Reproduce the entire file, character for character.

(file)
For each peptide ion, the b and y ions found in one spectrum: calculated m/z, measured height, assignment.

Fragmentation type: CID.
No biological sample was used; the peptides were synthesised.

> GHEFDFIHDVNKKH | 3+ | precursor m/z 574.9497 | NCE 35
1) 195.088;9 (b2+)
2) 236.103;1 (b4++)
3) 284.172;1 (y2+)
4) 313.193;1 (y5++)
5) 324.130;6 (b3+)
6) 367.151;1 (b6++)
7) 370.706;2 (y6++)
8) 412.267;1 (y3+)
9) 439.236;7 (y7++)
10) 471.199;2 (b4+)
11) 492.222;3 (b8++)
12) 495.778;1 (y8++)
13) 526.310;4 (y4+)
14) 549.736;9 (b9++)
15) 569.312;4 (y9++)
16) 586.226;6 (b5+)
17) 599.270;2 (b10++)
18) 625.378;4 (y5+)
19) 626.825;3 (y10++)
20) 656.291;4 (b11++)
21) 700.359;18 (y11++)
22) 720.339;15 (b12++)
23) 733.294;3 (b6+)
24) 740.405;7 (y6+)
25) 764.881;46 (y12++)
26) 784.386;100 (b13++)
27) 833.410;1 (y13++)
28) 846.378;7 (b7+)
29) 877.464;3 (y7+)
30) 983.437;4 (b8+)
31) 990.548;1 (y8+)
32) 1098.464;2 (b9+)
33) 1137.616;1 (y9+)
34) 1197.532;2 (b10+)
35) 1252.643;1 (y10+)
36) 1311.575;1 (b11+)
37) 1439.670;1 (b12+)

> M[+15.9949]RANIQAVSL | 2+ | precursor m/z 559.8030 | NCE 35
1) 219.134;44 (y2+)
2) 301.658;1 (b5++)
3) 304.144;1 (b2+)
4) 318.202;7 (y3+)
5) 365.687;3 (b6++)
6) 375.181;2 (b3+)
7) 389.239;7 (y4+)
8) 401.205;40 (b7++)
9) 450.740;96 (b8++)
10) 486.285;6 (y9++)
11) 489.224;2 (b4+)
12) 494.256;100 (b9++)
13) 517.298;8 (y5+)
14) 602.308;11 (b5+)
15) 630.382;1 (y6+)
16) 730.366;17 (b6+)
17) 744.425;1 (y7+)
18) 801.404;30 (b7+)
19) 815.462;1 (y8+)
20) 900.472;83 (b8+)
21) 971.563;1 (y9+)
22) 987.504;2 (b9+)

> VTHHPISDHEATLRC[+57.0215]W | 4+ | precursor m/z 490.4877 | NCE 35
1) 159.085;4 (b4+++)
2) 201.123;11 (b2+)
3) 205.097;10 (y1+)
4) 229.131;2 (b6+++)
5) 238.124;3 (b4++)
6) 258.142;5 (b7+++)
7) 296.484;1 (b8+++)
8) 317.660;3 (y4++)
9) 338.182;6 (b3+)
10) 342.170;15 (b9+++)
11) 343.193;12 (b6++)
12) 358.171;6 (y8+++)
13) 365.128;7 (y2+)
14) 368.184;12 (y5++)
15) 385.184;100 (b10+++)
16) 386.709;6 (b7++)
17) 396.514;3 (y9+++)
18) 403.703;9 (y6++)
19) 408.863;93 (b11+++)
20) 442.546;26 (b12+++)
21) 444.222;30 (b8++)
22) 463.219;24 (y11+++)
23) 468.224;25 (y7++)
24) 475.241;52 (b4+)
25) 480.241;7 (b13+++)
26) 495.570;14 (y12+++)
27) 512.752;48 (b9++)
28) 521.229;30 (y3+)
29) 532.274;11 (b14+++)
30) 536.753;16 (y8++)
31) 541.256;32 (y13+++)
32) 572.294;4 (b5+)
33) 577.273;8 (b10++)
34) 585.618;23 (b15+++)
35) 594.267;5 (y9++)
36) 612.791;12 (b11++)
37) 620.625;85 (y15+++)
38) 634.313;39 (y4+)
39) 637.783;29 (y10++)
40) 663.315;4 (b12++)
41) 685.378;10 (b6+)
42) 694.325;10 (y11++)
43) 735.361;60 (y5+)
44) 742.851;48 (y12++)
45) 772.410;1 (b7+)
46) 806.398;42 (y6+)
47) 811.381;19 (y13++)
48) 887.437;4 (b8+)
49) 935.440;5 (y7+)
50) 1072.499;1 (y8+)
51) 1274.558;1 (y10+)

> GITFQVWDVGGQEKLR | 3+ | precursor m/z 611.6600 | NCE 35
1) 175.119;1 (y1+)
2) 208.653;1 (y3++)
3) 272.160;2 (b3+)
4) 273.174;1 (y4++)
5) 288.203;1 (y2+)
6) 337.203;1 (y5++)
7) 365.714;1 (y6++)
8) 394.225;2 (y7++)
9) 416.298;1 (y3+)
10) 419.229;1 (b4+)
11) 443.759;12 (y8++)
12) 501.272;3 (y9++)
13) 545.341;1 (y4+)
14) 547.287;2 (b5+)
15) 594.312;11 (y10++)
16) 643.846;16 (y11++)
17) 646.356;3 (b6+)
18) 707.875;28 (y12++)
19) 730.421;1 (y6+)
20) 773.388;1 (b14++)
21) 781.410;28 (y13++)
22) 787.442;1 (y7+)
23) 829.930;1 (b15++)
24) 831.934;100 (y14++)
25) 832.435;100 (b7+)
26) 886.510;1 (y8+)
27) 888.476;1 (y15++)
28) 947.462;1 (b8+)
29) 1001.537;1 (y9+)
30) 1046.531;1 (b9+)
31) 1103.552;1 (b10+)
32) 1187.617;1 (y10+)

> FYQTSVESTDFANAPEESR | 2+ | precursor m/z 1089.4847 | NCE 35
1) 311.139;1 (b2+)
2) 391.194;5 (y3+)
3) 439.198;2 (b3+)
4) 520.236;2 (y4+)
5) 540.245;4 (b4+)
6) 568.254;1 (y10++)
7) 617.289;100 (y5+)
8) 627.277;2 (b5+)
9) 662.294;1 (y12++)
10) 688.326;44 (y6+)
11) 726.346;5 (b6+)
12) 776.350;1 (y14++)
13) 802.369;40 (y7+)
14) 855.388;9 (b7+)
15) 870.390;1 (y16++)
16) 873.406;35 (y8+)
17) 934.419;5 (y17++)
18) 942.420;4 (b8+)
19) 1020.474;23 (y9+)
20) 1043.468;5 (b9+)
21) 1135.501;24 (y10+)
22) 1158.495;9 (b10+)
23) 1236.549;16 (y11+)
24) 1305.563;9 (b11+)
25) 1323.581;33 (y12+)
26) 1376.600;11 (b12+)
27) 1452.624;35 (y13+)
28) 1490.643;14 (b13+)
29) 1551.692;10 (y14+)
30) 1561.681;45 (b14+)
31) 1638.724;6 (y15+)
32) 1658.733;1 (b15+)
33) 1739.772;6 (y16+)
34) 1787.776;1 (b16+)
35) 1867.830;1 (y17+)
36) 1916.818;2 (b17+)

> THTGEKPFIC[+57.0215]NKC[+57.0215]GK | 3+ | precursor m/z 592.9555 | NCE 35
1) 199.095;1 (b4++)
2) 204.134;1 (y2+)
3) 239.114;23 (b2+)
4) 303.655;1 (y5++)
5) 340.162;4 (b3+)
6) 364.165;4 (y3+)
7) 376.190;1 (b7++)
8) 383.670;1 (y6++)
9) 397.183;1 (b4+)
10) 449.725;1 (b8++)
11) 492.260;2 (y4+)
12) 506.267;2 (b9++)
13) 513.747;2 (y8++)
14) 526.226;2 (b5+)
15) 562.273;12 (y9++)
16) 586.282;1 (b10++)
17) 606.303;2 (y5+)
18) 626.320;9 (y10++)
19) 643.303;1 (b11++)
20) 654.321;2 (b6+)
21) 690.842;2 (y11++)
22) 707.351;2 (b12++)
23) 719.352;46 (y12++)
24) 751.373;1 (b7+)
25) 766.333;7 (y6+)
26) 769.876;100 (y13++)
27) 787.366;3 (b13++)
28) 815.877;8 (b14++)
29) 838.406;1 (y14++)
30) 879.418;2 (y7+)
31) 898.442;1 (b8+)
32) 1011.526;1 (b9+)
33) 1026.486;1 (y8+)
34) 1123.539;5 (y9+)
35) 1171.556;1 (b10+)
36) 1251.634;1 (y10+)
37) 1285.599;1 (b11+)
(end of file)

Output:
For each peptide ion, the b and y ions found in one spectrum: calculated m/z, measured height, assignment.

Fragmentation type: CID.
No biological sample was used; the peptides were synthesised.

> GHEFDFIHDVNKKH | 3+ | precursor m/z 574.9497 | NCE 35
1) 195.088;9 (b2+)
2) 236.103;1 (b4++)
3) 284.172;1 (y2+)
4) 313.193;1 (y5++)
5) 324.130;6 (b3+)
6) 367.151;1 (b6++)
7) 370.706;2 (y6++)
8) 412.267;1 (y3+)
9) 439.236;7 (y7++)
10) 471.199;2 (b4+)
11) 492.222;3 (b8++)
12) 495.778;1 (y8++)
13) 526.310;4 (y4+)
14) 549.736;9 (b9++)
15) 569.312;4 (y9++)
16) 586.226;6 (b5+)
17) 599.270;2 (b10++)
18) 625.378;4 (y5+)
19) 626.825;3 (y10++)
20) 656.291;4 (b11++)
21) 700.359;18 (y11++)
22) 720.339;15 (b12++)
23) 733.294;3 (b6+)
24) 740.405;7 (y6+)
25) 764.881;46 (y12++)
26) 784.386;100 (b13++)
27) 833.410;1 (y13++)
28) 846.378;7 (b7+)
29) 877.464;3 (y7+)
30) 983.437;4 (b8+)
31) 990.548;1 (y8+)
32) 1098.464;2 (b9+)
33) 1137.616;1 (y9+)
34) 1197.532;2 (b10+)
35) 1252.643;1 (y10+)
36) 1311.575;1 (b11+)
37) 1439.670;1 (b12+)

> M[+15.9949]RANIQAVSL | 2+ | precursor m/z 559.8030 | NCE 35
1) 219.134;44 (y2+)
2) 301.658;1 (b5++)
3) 304.144;1 (b2+)
4) 318.202;7 (y3+)
5) 365.687;3 (b6++)
6) 375.181;2 (b3+)
7) 389.239;7 (y4+)
8) 401.205;40 (b7++)
9) 450.740;96 (b8++)
10) 486.285;6 (y9++)
11) 489.224;2 (b4+)
12) 494.256;100 (b9++)
13) 517.298;8 (y5+)
14) 602.308;11 (b5+)
15) 630.382;1 (y6+)
16) 730.366;17 (b6+)
17) 744.425;1 (y7+)
18) 801.404;30 (b7+)
19) 815.462;1 (y8+)
20) 900.472;83 (b8+)
21) 971.563;1 (y9+)
22) 987.504;2 (b9+)

> VTHHPISDHEATLRC[+57.0215]W | 4+ | precursor m/z 490.4877 | NCE 35
1) 159.085;4 (b4+++)
2) 201.123;11 (b2+)
3) 205.097;10 (y1+)
4) 229.131;2 (b6+++)
5) 238.124;3 (b4++)
6) 258.142;5 (b7+++)
7) 296.484;1 (b8+++)
8) 317.660;3 (y4++)
9) 338.182;6 (b3+)
10) 342.170;15 (b9+++)
11) 343.193;12 (b6++)
12) 358.171;6 (y8+++)
13) 365.128;7 (y2+)
14) 368.184;12 (y5++)
15) 385.184;100 (b10+++)
16) 386.709;6 (b7++)
17) 396.514;3 (y9+++)
18) 403.703;9 (y6++)
19) 408.863;93 (b11+++)
20) 442.546;26 (b12+++)
21) 444.222;30 (b8++)
22) 463.219;24 (y11+++)
23) 468.224;25 (y7++)
24) 475.241;52 (b4+)
25) 480.241;7 (b13+++)
26) 495.570;14 (y12+++)
27) 512.752;48 (b9++)
28) 521.229;30 (y3+)
29) 532.274;11 (b14+++)
30) 536.753;16 (y8++)
31) 541.256;32 (y13+++)
32) 572.294;4 (b5+)
33) 577.273;8 (b10++)
34) 585.618;23 (b15+++)
35) 594.267;5 (y9++)
36) 612.791;12 (b11++)
37) 620.625;85 (y15+++)
38) 634.313;39 (y4+)
39) 637.783;29 (y10++)
40) 663.315;4 (b12++)
41) 685.378;10 (b6+)
42) 694.325;10 (y11++)
43) 735.361;60 (y5+)
44) 742.851;48 (y12++)
45) 772.410;1 (b7+)
46) 806.398;42 (y6+)
47) 811.381;19 (y13++)
48) 887.437;4 (b8+)
49) 935.440;5 (y7+)
50) 1072.499;1 (y8+)
51) 1274.558;1 (y10+)

> GITFQVWDVGGQEKLR | 3+ | precursor m/z 611.6600 | NCE 35
1) 175.119;1 (y1+)
2) 208.653;1 (y3++)
3) 272.160;2 (b3+)
4) 273.174;1 (y4++)
5) 288.203;1 (y2+)
6) 337.203;1 (y5++)
7) 365.714;1 (y6++)
8) 394.225;2 (y7++)
9) 416.298;1 (y3+)
10) 419.229;1 (b4+)
11) 443.759;12 (y8++)
12) 501.272;3 (y9++)
13) 545.341;1 (y4+)
14) 547.287;2 (b5+)
15) 594.312;11 (y10++)
16) 643.846;16 (y11++)
17) 646.356;3 (b6+)
18) 707.875;28 (y12++)
19) 730.421;1 (y6+)
20) 773.388;1 (b14++)
21) 781.410;28 (y13++)
22) 787.442;1 (y7+)
23) 829.930;1 (b15++)
24) 831.934;100 (y14++)
25) 832.435;100 (b7+)
26) 886.510;1 (y8+)
27) 888.476;1 (y15++)
28) 947.462;1 (b8+)
29) 1001.537;1 (y9+)
30) 1046.531;1 (b9+)
31) 1103.552;1 (b10+)
32) 1187.617;1 (y10+)

> FYQTSVESTDFANAPEESR | 2+ | precursor m/z 1089.4847 | NCE 35
1) 311.139;1 (b2+)
2) 391.194;5 (y3+)
3) 439.198;2 (b3+)
4) 520.236;2 (y4+)
5) 540.245;4 (b4+)
6) 568.254;1 (y10++)
7) 617.289;100 (y5+)
8) 627.277;2 (b5+)
9) 662.294;1 (y12++)
10) 688.326;44 (y6+)
11) 726.346;5 (b6+)
12) 776.350;1 (y14++)
13) 802.369;40 (y7+)
14) 855.388;9 (b7+)
15) 870.390;1 (y16++)
16) 873.406;35 (y8+)
17) 934.419;5 (y17++)
18) 942.420;4 (b8+)
19) 1020.474;23 (y9+)
20) 1043.468;5 (b9+)
21) 1135.501;24 (y10+)
22) 1158.495;9 (b10+)
23) 1236.549;16 (y11+)
24) 1305.563;9 (b11+)
25) 1323.581;33 (y12+)
26) 1376.600;11 (b12+)
27) 1452.624;35 (y13+)
28) 1490.643;14 (b13+)
29) 1551.692;10 (y14+)
30) 1561.681;45 (b14+)
31) 1638.724;6 (y15+)
32) 1658.733;1 (b15+)
33) 1739.772;6 (y16+)
34) 1787.776;1 (b16+)
35) 1867.830;1 (y17+)
36) 1916.818;2 (b17+)

> THTGEKPFIC[+57.0215]NKC[+57.0215]GK | 3+ | precursor m/z 592.9555 | NCE 35
1) 199.095;1 (b4++)
2) 204.134;1 (y2+)
3) 239.114;23 (b2+)
4) 303.655;1 (y5++)
5) 340.162;4 (b3+)
6) 364.165;4 (y3+)
7) 376.190;1 (b7++)
8) 383.670;1 (y6++)
9) 397.183;1 (b4+)
10) 449.725;1 (b8++)
11) 492.260;2 (y4+)
12) 506.267;2 (b9++)
13) 513.747;2 (y8++)
14) 526.226;2 (b5+)
15) 562.273;12 (y9++)
16) 586.282;1 (b10++)
17) 606.303;2 (y5+)
18) 626.320;9 (y10++)
19) 643.303;1 (b11++)
20) 654.321;2 (b6+)
21) 690.842;2 (y11++)
22) 707.351;2 (b12++)
23) 719.352;46 (y12++)
24) 751.373;1 (b7+)
25) 766.333;7 (y6+)
26) 769.876;100 (y13++)
27) 787.366;3 (b13++)
28) 815.877;8 (b14++)
29) 838.406;1 (y14++)
30) 879.418;2 (y7+)
31) 898.442;1 (b8+)
32) 1011.526;1 (b9+)
33) 1026.486;1 (y8+)
34) 1123.539;5 (y9+)
35) 1171.556;1 (b10+)
36) 1251.634;1 (y10+)
37) 1285.599;1 (b11+)